I’m a feminist and I don’t agree with schools closing for the Women’s Strike
Bourgeois feminism at its finest
Before writing anything else, it should be known that I am a feminist.
I grew up in a single-parent, working-class household and because of that, I’m writing this piece in opposition to Chapel Hill-Carrboro schools canceling class on Wednesday due to the planned, nationwide “A Day Without a Woman” strike. The strike is calling for all women to take off work, whether paid or unpaid, and is inspired by the “Day Without Immigrants” strike from Feb. 16 earlier this year. While the strike is promoting inclusivity, there are many problems that are being ignored.
Yes, it’s important to acknowledge all that women do, and how we often don’t get the proper accolades for it, but it’s even more important to recognize that there are women who don’t have the privilege to take a day off of work to take care of their children. Canceling class will more likely disadvantage lower-income children who rely on the school system to provide at least two meals a day. Even if that isn’t the case, this cancelation only exemplifies how feminism is often centered around middle-class white women who, contrary to popular belief, are capable of having privilege in comparison to women of color.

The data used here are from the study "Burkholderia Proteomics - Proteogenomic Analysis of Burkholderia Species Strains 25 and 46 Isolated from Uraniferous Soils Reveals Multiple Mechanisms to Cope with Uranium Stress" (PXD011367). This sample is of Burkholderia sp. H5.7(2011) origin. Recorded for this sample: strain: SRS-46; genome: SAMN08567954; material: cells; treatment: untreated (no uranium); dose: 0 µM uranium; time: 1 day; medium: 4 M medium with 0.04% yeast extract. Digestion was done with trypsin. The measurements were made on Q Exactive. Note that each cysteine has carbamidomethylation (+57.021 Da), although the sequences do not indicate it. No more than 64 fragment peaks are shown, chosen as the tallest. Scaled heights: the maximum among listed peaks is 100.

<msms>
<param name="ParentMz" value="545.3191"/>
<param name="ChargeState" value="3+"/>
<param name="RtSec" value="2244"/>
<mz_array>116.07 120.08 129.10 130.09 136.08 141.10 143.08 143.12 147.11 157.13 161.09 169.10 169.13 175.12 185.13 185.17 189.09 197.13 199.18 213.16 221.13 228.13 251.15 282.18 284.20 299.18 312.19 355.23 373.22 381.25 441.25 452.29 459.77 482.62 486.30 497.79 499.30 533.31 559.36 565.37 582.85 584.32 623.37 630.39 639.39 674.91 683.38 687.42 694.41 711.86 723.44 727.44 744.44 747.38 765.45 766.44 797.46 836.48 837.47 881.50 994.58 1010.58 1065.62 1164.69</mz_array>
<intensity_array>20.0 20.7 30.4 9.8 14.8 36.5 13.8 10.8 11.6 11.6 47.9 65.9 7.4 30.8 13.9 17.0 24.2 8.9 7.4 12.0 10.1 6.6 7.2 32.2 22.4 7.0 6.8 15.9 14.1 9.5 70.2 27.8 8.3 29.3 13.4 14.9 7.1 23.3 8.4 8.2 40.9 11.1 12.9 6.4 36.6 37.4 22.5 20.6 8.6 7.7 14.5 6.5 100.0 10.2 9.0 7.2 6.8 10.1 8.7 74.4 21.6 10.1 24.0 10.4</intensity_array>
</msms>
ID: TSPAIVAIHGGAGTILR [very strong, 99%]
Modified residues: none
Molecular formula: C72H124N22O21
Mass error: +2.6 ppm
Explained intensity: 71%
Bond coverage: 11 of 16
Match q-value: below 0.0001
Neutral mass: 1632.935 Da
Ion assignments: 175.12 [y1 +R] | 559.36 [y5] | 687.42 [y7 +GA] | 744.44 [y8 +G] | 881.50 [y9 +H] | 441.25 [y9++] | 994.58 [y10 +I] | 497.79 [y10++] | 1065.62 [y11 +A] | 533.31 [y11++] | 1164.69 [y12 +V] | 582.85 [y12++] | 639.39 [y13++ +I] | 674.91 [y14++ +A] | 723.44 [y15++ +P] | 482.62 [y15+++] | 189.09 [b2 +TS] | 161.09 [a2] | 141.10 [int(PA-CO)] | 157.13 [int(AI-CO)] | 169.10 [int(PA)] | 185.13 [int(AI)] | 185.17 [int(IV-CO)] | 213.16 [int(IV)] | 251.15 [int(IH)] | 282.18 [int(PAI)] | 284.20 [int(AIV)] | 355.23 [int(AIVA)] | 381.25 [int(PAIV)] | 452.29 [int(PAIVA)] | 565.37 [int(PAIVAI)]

There is privilege in being able to take a day off of work and not having to worry about your children having a meal to eat or how not showing up for work won’t affect your employment status.
It’s pretty common knowledge that it’s white women who make 77 cents to the white man’s dollar. Women of color, specifically black and latina women, statistically make less.
The longer protests for women’s rights continue to ignore the needs of mass groups who have contributed to this country, the harder it will be for people to fully embrace all that feminism can be.
In order for feminism to work, it must be intersectional. It must take in to account the stories of women of color, women in lower classes, disabled women, trans women and all underrepresented groups who are disadvantaged by the social and economic structures that have been put in to place by old, white men.